It’s worth noting that it can be common, especially into old age, to start losing weight, but this isn’t always a good thing. If you become ill or experience a loss of appetite, you can become underweight, which puts you at greater risk of certain health conditions such as bone fractures should you fall. The immune system may become weakened, making you more susceptible to infections, and you might be deficient in some important vitamins and minerals. Read more about keeping your weight up in later life in this useful NHS guide.
How to Prevent Weight Gain and Lose Excess Fat
It shouldn’t come as a surprise that one of the best ways of cutting down on unwanted weight is to shift to a healthier diet, including reducing intake of fatty fast foods, sugars and other processed foods, and upping fruit and vegetable consumption. It’s also worth prioritising whole foods like grains, beans and legumes, nuts and seeds etc. as these are high volume foods that take up space in the stomach whilst not being too calorific. Just make sure that your diet is realistic and manageable otherwise there’s a lower probability that you’ll stick to it. Need some ideas? Check out our Alli/Orlistat diet plan.
Whilst it might be easier to consume too many calories by eating doughnuts compared to quinoa, a surplus is still a surplus. Total calorie intake is important to monitor and should be reduced so you’re operating in a calorie deficit in order to lose weight. Don’t change your portions too drastically to begin with, try cutting out 100 to 200 calories in total each day for a couple of weeks and go from there - you’d be surprised how much of a difference this change alone can make.
Being stressed out can often lead to stress eating, either as a behavioural coping mechanism in an attempt to feel better, or through hormonal changes increasing our appetite and cravings for high-calorie foods. You could go to a yoga class, have a stroll around the local park or escape into a good novel; make sure you do enough of whatever gets you feeling relaxed and at ease in between your busy schedule, to effectively manage and relieve stress.
Go for a Workout
Counteract that natural muscle loss as you age by doing some resistance exercise and keeping strong, alongside aerobic exercise like cycling. Not only will this help reduce belly fat, but the general health benefits are considerable - you’ll maintain mobility, support your immune system and feel good inside and out.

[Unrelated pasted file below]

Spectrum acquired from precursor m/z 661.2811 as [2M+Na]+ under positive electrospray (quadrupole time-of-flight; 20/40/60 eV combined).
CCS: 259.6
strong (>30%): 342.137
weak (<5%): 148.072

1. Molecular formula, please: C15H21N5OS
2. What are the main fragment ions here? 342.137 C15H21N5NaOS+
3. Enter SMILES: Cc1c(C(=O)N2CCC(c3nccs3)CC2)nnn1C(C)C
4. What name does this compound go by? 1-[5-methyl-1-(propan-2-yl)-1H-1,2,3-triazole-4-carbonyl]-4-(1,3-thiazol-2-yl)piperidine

Sleep is one of the fundamental, but often overlooked, pillars of health, and it can even help with weight loss. All of the factors above feed into your sleep quality and duration, and other methods (such as cutting out screen time half an hour before bed, and having consistent wake/sleep times) are important to be disciplined about. 7 to 9 hours of good quality sleep is what you’re aiming for.
If you’ve tried all of the above and aren’t experiencing weight loss at the rate at which you’d like, weight loss treatments could be a suitable option to speed up the process. Medications containing the active ingredient Orlistat like Xenical can help to pass one-third of the fat consumed in your diet through your body without being absorbed. These treatments contain 120mg of the Orlistat and are suitable for people with a BMI of over 30 (or over 28 if you have certain other risk factors), but there are also 60mg options in the form of Alli and Orlos, which may be more suitable for those with a BMI of 28 and above with no other risk factors. Weight loss supplements like XLS-Medical Max Strength are also available for supporting your weight loss journey, and may be suitable for those with a BMI of over 25.
- NHS Digital, 2020. Health Survey for England 2019
- Volpi, Nazemi & Fujita, 2004. Muscle tissue changes with aging
- Harvard Medical School, 2017. Abdominal obesity and your health
- Hoffman et al., 2016. Menopausal Transition, Williams Gynecology
- Harvard Medical School, 2019. Treating low testosterone levels
- Farhana & Rehman, 2021. Metabolic Consequences Of Weight Reduction
- Chuang & Zigman, 2010. Ghrelin’s Roles in Stress, Mood, and Anxiety Regulation
Authored by Toby Watson
Pharmica Medical Writer
Toby (BSc) is an experienced medical writer, producing educational articles on many areas of health including sexual health, fitness, nutrition and mental health.
He particularly enjoys debunking misconceptions around heath conditions and their treatments, researching each topic in detail and writing easily-accessible content.